Chelsea Green Publishing

Chelsea Green Blog

Small Is Okay: An Excerpt from The Sheer Ecstasy of Being a Lunatic Farmer

The following is excerpted from Joel Salatin’s latest book, The Sheer Ecstasy of Being a Lunatic Farmer. It appeared originally on the web at Flavor Magazine.

Before industrialism, farms were localized and seasonal. The ebb and flow of production and activity followed a pattern dictated by local economies, weather, and availability of nearby materials…

Compare that to today’s confinement turkey industry, which started just 30 miles north of our farm in Harrisonburg, Virginia. The only reason the industry started there was because an entrepreneur named Charles Wampler began raising turkeys in confinement. Eventually the breeding program at the USDA research farm in Beltsville, Maryland, developed the double-breasted turkey. By that time, the pharmaceutical industry was up and running to supply cheap medications so that the birds could be kept alive in extremely unhealthy and unnatural conditions.

The entire industrial food system was only possible because of antibiotics for animals and pesticides for plants. Without those two things, these anti-nature production models would not exist and humans would still be dependent on multi-speciation, intricate relationships, and indigenous conditions… Today, this industry completely dominates the local economy and community to the point that most people believe it is the local economy. But it has a tainted underside that is worth examining. First, it requires hundreds and hundreds of farmers to grow these turkeys. In the wisdom of the business model, as a vertical integrator, the turkey company owns the hatchery, the birds, the feed, the processing, and the marketing. The farmer signs a contract that requires him to supply a house and labor. In many cases, since the farmers don’t have the money to build a $300,000 football-field-sized house, they mortgage the farm to borrow the house construction money. Often, this is borrowed from the turkey company, thereby giving two income streams to the turkey company: interest on mortgage payments, and turkey sales. This arrangement converts the farmers from autonomous decision makers to a completely dependent class of people—dependent on exports, off-farm inputs, and outsourced decisions. . . . The bottom line is that in my region, to disparage the poultry industry is akin to assaulting America. Good patriots agree: not only is this poultry industry good for our local economy, it is in fact the foundation of our local economy. And to suggest anything else is to hate your neighborhood. If you suggest we may have been better off without it, you’re in favor of massive unemployment, bread lines, and homelessness. In fact, you’re a lunatic who must be silenced. . . . Continue reading this excerpt at Flavor Magazine. The Sheer Ecstasy of Being a Lunatic Farmer is available now.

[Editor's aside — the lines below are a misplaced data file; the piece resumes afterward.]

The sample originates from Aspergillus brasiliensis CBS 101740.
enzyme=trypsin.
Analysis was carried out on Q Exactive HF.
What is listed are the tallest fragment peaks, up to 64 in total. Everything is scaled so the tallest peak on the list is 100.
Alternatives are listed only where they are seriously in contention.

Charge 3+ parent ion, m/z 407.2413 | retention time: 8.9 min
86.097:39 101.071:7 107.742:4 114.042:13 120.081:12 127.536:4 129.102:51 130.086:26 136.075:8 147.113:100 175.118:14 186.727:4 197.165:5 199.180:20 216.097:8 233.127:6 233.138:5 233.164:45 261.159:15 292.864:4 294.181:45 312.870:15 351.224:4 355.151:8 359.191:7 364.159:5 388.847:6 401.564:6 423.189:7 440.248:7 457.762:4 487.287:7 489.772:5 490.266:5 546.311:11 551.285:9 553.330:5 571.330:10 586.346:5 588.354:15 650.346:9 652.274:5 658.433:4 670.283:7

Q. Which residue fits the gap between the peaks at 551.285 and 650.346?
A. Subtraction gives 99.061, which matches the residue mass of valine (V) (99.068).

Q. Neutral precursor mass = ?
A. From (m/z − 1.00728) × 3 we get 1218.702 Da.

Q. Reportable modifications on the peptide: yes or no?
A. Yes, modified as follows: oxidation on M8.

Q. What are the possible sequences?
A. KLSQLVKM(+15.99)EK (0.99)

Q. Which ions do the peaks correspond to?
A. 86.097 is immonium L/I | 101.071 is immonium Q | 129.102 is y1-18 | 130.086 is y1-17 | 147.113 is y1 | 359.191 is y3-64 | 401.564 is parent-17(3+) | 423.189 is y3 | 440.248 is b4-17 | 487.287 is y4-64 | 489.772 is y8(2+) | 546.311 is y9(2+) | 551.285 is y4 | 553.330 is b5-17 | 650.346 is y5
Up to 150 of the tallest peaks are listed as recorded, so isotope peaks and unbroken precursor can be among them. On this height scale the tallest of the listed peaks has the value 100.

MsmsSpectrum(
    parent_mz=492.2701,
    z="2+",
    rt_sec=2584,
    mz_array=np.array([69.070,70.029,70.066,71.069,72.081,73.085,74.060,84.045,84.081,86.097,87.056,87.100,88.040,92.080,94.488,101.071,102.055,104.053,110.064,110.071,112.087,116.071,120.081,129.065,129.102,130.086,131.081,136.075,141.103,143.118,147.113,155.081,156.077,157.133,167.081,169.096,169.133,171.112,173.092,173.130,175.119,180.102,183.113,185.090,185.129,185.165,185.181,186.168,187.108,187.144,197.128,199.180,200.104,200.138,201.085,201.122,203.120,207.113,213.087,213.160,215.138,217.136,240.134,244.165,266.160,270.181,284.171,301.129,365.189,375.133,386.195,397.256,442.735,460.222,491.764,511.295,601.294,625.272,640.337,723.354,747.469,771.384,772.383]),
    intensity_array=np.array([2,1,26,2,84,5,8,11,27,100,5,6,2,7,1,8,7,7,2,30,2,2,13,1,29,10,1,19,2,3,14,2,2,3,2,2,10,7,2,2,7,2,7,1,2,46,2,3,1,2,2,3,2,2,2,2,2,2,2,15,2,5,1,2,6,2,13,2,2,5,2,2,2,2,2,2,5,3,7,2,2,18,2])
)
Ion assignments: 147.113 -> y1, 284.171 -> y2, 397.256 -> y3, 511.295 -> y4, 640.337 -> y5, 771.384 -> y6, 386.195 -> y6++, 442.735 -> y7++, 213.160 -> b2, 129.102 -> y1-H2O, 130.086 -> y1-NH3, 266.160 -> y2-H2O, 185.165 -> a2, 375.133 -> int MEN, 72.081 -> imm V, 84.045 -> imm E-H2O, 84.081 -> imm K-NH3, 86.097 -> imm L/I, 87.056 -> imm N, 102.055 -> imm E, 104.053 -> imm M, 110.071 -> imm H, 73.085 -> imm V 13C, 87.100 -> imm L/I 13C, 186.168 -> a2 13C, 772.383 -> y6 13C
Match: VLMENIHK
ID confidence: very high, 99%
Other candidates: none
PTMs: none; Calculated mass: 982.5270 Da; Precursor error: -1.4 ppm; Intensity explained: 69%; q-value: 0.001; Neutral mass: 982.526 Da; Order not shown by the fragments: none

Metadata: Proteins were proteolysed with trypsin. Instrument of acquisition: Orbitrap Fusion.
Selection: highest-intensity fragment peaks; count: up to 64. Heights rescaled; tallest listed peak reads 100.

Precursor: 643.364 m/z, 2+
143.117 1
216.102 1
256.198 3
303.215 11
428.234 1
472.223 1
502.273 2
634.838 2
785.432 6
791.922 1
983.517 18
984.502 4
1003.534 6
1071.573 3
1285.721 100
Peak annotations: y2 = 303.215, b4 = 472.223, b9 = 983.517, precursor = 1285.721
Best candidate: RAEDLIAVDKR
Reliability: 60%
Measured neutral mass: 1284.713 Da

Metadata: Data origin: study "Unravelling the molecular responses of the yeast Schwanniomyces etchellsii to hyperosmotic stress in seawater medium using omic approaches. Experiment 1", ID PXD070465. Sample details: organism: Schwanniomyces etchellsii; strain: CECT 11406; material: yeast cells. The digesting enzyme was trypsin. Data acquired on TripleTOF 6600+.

The New Farmers’ Almanac: A Collection of Essays for Beginners

What agrarian future can we realistically build together? This is a question the Greenhorns hope to answer in their latest book, The New Farmers’ Almanac 2015. Greenhorns is an organization for young farmers—a non-traditional grassroots network with the mission to promote, recruit and support the entering generation of new farmers. It exists to celebrate young […] Read More..

How to Achieve Resiliency Through Radical, Self-Reliant Gardening

In today’s world the marketplace distorts our values and our dependence on petroleum keeps us from creating truly sustainable agriculture. So, how can we achieve true wealth and at the same time make society around us more resilient? The answer, Will Bonsall believes, is greater self-reliance in both how we grow our own food, and […] Read More..

Bramble On: The Ins and Outs of Growing Raspberries

Fresh, ripe raspberries picked straight from the garden in the morning. What could be a better start to your day? According to Michael Phillips, author of The Holistic Orchard, growing your own berries is entirely possible for anyone with a bit of space and a passion for the fruit. Brambles grow from the north to […] Read More..

Turning Meat into Money: How to Raise and Sell it Ethically

The consumer demand for grassfed, pasture-raised, and antibiotic-free meats is on the rise, putting farmers and ranchers in a unique position to make a decent living on meat that is produced ethically. But, how exactly do you turn meat into money without resorting to the large-scale industrial techniques of today’s confinement-operations? Look no further than […] Read More..

How to Grow Strawberries Indoors

It’s strawberry shortcake season, which means strawberry harvesting season. But for those of you with no outdoor space for gardens, fear not—you can plant, weed, and harvest all from the comfort of your own home! That’s right: it is possible to grow strawberries indoors, from small spaces. According to R. J. Ruppenthal, author of Fresh […] Read More..